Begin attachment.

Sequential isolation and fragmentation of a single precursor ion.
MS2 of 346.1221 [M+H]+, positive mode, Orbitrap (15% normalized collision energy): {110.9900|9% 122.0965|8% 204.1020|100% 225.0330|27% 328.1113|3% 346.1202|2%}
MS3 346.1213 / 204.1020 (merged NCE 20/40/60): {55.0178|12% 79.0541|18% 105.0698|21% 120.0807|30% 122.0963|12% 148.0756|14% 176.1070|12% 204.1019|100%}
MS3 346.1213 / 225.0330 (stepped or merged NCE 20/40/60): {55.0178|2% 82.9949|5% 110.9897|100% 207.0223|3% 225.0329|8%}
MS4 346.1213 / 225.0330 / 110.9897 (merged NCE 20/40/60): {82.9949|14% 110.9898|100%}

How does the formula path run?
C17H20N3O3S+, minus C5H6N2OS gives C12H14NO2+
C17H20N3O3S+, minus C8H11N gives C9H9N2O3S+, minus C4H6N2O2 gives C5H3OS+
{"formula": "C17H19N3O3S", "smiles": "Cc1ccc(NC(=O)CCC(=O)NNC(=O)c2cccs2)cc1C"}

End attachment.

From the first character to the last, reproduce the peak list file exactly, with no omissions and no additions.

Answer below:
Sequential isolation and fragmentation of a single precursor ion.
MS2 of 346.1221 [M+H]+, positive mode, Orbitrap (15% normalized collision energy): {110.9900|9% 122.0965|8% 204.1020|100% 225.0330|27% 328.1113|3% 346.1202|2%}
MS3 346.1213 / 204.1020 (merged NCE 20/40/60): {55.0178|12% 79.0541|18% 105.0698|21% 120.0807|30% 122.0963|12% 148.0756|14% 176.1070|12% 204.1019|100%}
MS3 346.1213 / 225.0330 (stepped or merged NCE 20/40/60): {55.0178|2% 82.9949|5% 110.9897|100% 207.0223|3% 225.0329|8%}
MS4 346.1213 / 225.0330 / 110.9897 (merged NCE 20/40/60): {82.9949|14% 110.9898|100%}

How does the formula path run?
C17H20N3O3S+, minus C5H6N2OS gives C12H14NO2+
C17H20N3O3S+, minus C8H11N gives C9H9N2O3S+, minus C4H6N2O2 gives C5H3OS+
{"formula": "C17H19N3O3S", "smiles": "Cc1ccc(NC(=O)CCC(=O)NNC(=O)c2cccs2)cc1C"}